## Algebra For Stereo-Scopic Image Generation

### Algebra For Stereo-Scopic Image Generation

Thanks Leo for pointing out this discussion in amiga/comp-amiga.
I did not have direct access to this discussion and didn't know it
even existed.

First, I'd like to mention that Haitex will be releasing 3-D
glasses for the Amiga within about a month.  I like our glasses
better than the Sega glasses because they have bigger lenses, and the
lenses are on a visor rather than "glasses" (kinda like a welding visor)
which is more comfortable, especially if you already wear glasses.
This is one of the things I've been working on for the past few months.

The following is a letter I sent to the makers of a ray trace progam
which will directly support the glasses.  I hope this helps those of
you working on 3-D projects.

Note for Leo:   This entire methodology was developed by looking at
the point of a pencil held between myself and a window, and looking at
a branch outside the window.  This methodology is totally intuitive, and
avoids the need to perform any rotions to acheive the parallax effect.
Furthermore, I have been able to bring object a significant distance
out of the screen with no terrible ugliness.  I'd like to talk to you
about all this in more detail so why don't you send me your ph# or
call me [(619) 421-5602] and I'll call you right back so I pay for the
call.

FROM:      Wade W. Bickel, Haitex Resources.            DATE: 12-10-88
TO:        XXXXXXXXXXXXXXXXXXXXXXXXXXXXX
SUBJECT:   Parallax Rendering Algebra.

In this letter I will try to go through the mathematics involved in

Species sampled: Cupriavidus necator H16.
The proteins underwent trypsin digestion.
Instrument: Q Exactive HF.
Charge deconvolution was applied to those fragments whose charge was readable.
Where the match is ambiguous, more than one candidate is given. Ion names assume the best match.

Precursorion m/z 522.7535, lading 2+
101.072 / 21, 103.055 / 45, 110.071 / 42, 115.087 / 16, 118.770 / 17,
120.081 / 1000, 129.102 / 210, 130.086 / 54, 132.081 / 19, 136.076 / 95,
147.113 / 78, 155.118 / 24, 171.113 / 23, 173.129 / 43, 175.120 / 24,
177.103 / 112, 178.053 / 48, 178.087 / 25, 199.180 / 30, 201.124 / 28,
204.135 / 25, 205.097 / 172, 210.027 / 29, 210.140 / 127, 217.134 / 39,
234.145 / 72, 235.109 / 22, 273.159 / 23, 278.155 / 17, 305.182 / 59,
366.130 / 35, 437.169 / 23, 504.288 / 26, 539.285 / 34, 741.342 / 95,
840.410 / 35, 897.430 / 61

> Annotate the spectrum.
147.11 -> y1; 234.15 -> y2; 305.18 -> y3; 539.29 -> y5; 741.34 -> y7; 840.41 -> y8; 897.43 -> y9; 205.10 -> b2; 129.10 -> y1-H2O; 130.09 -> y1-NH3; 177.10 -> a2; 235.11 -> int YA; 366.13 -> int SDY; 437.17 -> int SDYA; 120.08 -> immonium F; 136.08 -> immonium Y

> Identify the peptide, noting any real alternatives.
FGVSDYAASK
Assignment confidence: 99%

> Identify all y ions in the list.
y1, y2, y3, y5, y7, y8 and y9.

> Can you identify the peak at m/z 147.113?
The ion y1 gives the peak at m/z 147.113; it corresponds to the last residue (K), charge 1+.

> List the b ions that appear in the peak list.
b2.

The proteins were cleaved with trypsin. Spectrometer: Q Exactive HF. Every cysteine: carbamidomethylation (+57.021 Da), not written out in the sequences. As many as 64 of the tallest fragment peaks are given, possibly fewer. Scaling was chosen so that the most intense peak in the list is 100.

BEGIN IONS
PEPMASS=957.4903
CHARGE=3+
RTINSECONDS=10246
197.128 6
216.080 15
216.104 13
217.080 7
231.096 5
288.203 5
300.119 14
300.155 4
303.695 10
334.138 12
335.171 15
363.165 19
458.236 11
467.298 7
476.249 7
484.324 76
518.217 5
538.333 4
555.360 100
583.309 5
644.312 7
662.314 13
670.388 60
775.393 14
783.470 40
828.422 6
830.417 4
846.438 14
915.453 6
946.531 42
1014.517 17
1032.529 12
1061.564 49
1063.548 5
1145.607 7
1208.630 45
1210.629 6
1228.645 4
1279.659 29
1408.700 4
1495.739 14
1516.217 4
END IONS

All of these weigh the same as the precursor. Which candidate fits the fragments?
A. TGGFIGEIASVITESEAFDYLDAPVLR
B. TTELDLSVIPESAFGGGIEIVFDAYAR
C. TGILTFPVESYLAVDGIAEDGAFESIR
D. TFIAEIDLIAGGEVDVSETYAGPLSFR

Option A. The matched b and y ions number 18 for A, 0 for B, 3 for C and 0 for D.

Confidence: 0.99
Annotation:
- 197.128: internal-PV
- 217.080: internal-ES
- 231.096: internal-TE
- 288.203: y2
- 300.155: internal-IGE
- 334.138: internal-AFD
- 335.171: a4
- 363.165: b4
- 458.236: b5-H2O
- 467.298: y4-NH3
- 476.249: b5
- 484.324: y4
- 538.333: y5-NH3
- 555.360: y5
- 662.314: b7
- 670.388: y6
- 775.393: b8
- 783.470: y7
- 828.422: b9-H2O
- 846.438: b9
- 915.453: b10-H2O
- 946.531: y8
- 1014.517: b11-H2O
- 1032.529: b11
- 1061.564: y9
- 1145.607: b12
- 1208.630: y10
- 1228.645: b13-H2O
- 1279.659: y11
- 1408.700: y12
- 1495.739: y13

creating a parallax stereo pair.  I am not a mathematician so please
excuse me if my teminology is non standard.

For computational simplicity I perform the following rather convoluted
system for generating a stereo display.  The idea is that there is
an imaginary 3-D grid which cannot be re-positioned, and points to
be translated onto a region (which represents the screen), both of
which can be freely re-positioned.  If you picture the display as
a window we are electing to move the viewer's head, the window, and
the objects outside that window, rather than re-align the axes.
The logic can be decomposed into a system of moving axes if you wish,
but this system eliminates the need to compute the length of some
projections using the distance formulae and therefore is the one that
I utilize.

1)     Points to be translated are represented in cartisian
(x-y-z) coordinates.

2)     The viewpoint is assumed to be centered at the origin
and facing in the direction of positive z.  To visualize
this, you the viewer, are at the origin, the direction
you're facing is positive z, and negative values of x lie

3)     A plane lies perpendicular to the z-axis (ie: parallel
to the x-y plane) at some distance in the positive z
direction.  Within this plane is a rectangular region, not
quite centered about the z-axis, and aligned with the x and